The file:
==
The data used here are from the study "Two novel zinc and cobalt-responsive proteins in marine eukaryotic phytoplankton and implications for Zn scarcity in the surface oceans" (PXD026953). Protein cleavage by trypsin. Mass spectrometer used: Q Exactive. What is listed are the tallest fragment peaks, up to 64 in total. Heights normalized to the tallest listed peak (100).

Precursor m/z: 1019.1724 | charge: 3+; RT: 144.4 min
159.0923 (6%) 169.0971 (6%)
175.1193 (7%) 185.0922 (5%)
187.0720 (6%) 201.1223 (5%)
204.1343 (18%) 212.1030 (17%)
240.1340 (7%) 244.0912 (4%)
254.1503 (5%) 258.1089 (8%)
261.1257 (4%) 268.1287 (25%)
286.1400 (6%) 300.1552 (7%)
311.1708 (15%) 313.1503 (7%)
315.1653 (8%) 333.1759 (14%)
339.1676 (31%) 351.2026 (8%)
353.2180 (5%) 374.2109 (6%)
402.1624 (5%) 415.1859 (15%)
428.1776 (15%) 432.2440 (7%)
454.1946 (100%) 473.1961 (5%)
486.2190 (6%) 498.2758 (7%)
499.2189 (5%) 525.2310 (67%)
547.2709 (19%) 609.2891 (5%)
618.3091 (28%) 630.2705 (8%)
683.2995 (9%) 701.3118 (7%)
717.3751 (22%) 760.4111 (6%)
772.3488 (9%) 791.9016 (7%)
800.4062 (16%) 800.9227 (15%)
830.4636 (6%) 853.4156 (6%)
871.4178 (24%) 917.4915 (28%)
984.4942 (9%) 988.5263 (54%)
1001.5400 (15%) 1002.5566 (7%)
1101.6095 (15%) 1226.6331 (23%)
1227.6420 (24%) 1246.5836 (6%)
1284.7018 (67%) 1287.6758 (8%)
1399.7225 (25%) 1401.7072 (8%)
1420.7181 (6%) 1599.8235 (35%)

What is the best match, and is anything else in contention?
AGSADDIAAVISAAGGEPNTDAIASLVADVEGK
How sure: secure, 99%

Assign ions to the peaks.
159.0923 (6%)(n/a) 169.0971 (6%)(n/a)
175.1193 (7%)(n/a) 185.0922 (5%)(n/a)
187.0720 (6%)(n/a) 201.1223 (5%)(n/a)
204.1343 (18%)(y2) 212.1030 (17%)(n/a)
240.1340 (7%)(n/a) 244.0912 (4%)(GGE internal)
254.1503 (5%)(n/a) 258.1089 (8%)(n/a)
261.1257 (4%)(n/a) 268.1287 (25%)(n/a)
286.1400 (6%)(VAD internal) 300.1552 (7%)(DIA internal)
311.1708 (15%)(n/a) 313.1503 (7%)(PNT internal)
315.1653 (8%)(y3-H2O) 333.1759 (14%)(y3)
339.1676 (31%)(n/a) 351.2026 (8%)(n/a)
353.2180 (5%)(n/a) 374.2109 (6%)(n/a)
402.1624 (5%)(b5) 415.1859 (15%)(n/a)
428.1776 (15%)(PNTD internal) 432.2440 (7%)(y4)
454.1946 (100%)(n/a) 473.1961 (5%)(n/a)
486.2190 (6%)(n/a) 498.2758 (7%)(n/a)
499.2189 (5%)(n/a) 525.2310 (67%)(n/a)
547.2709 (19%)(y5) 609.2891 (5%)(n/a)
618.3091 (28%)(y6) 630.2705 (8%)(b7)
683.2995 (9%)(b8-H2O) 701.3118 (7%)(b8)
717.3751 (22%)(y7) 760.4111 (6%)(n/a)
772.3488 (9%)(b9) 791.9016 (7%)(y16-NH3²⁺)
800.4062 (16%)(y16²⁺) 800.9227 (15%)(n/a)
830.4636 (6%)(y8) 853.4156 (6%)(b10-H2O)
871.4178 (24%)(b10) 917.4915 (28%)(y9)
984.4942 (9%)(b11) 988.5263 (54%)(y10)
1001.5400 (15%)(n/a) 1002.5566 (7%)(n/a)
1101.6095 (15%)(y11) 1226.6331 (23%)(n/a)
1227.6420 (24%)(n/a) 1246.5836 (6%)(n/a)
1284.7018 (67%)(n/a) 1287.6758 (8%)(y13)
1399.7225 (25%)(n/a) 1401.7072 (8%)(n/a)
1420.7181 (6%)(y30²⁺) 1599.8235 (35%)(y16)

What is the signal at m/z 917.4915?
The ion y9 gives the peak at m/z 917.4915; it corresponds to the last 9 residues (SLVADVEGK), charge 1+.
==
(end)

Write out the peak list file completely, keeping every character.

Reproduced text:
The data used here are from the study "Two novel zinc and cobalt-responsive proteins in marine eukaryotic phytoplankton and implications for Zn scarcity in the surface oceans" (PXD026953). Protein cleavage by trypsin. Mass spectrometer used: Q Exactive. What is listed are the tallest fragment peaks, up to 64 in total. Heights normalized to the tallest listed peak (100).

Precursor m/z: 1019.1724 | charge: 3+; RT: 144.4 min
159.0923 (6%) 169.0971 (6%)
175.1193 (7%) 185.0922 (5%)
187.0720 (6%) 201.1223 (5%)
204.1343 (18%) 212.1030 (17%)
240.1340 (7%) 244.0912 (4%)
254.1503 (5%) 258.1089 (8%)
261.1257 (4%) 268.1287 (25%)
286.1400 (6%) 300.1552 (7%)
311.1708 (15%) 313.1503 (7%)
315.1653 (8%) 333.1759 (14%)
339.1676 (31%) 351.2026 (8%)
353.2180 (5%) 374.2109 (6%)
402.1624 (5%) 415.1859 (15%)
428.1776 (15%) 432.2440 (7%)
454.1946 (100%) 473.1961 (5%)
486.2190 (6%) 498.2758 (7%)
499.2189 (5%) 525.2310 (67%)
547.2709 (19%) 609.2891 (5%)
618.3091 (28%) 630.2705 (8%)
683.2995 (9%) 701.3118 (7%)
717.3751 (22%) 760.4111 (6%)
772.3488 (9%) 791.9016 (7%)
800.4062 (16%) 800.9227 (15%)
830.4636 (6%) 853.4156 (6%)
871.4178 (24%) 917.4915 (28%)
984.4942 (9%) 988.5263 (54%)
1001.5400 (15%) 1002.5566 (7%)
1101.6095 (15%) 1226.6331 (23%)
1227.6420 (24%) 1246.5836 (6%)
1284.7018 (67%) 1287.6758 (8%)
1399.7225 (25%) 1401.7072 (8%)
1420.7181 (6%) 1599.8235 (35%)

What is the best match, and is anything else in contention?
AGSADDIAAVISAAGGEPNTDAIASLVADVEGK
How sure: secure, 99%

Assign ions to the peaks.
159.0923 (6%)(n/a) 169.0971 (6%)(n/a)
175.1193 (7%)(n/a) 185.0922 (5%)(n/a)
187.0720 (6%)(n/a) 201.1223 (5%)(n/a)
204.1343 (18%)(y2) 212.1030 (17%)(n/a)
240.1340 (7%)(n/a) 244.0912 (4%)(GGE internal)
254.1503 (5%)(n/a) 258.1089 (8%)(n/a)
261.1257 (4%)(n/a) 268.1287 (25%)(n/a)
286.1400 (6%)(VAD internal) 300.1552 (7%)(DIA internal)
311.1708 (15%)(n/a) 313.1503 (7%)(PNT internal)
315.1653 (8%)(y3-H2O) 333.1759 (14%)(y3)
339.1676 (31%)(n/a) 351.2026 (8%)(n/a)
353.2180 (5%)(n/a) 374.2109 (6%)(n/a)
402.1624 (5%)(b5) 415.1859 (15%)(n/a)
428.1776 (15%)(PNTD internal) 432.2440 (7%)(y4)
454.1946 (100%)(n/a) 473.1961 (5%)(n/a)
486.2190 (6%)(n/a) 498.2758 (7%)(n/a)
499.2189 (5%)(n/a) 525.2310 (67%)(n/a)
547.2709 (19%)(y5) 609.2891 (5%)(n/a)
618.3091 (28%)(y6) 630.2705 (8%)(b7)
683.2995 (9%)(b8-H2O) 701.3118 (7%)(b8)
717.3751 (22%)(y7) 760.4111 (6%)(n/a)
772.3488 (9%)(b9) 791.9016 (7%)(y16-NH3²⁺)
800.4062 (16%)(y16²⁺) 800.9227 (15%)(n/a)
830.4636 (6%)(y8) 853.4156 (6%)(b10-H2O)
871.4178 (24%)(b10) 917.4915 (28%)(y9)
984.4942 (9%)(b11) 988.5263 (54%)(y10)
1001.5400 (15%)(n/a) 1002.5566 (7%)(n/a)
1101.6095 (15%)(y11) 1226.6331 (23%)(n/a)
1227.6420 (24%)(n/a) 1246.5836 (6%)(n/a)
1284.7018 (67%)(n/a) 1287.6758 (8%)(y13)
1399.7225 (25%)(n/a) 1401.7072 (8%)(n/a)
1420.7181 (6%)(y30²⁺) 1599.8235 (35%)(y16)

What is the signal at m/z 917.4915?
The ion y9 gives the peak at m/z 917.4915; it corresponds to the last 9 residues (SLVADVEGK), charge 1+.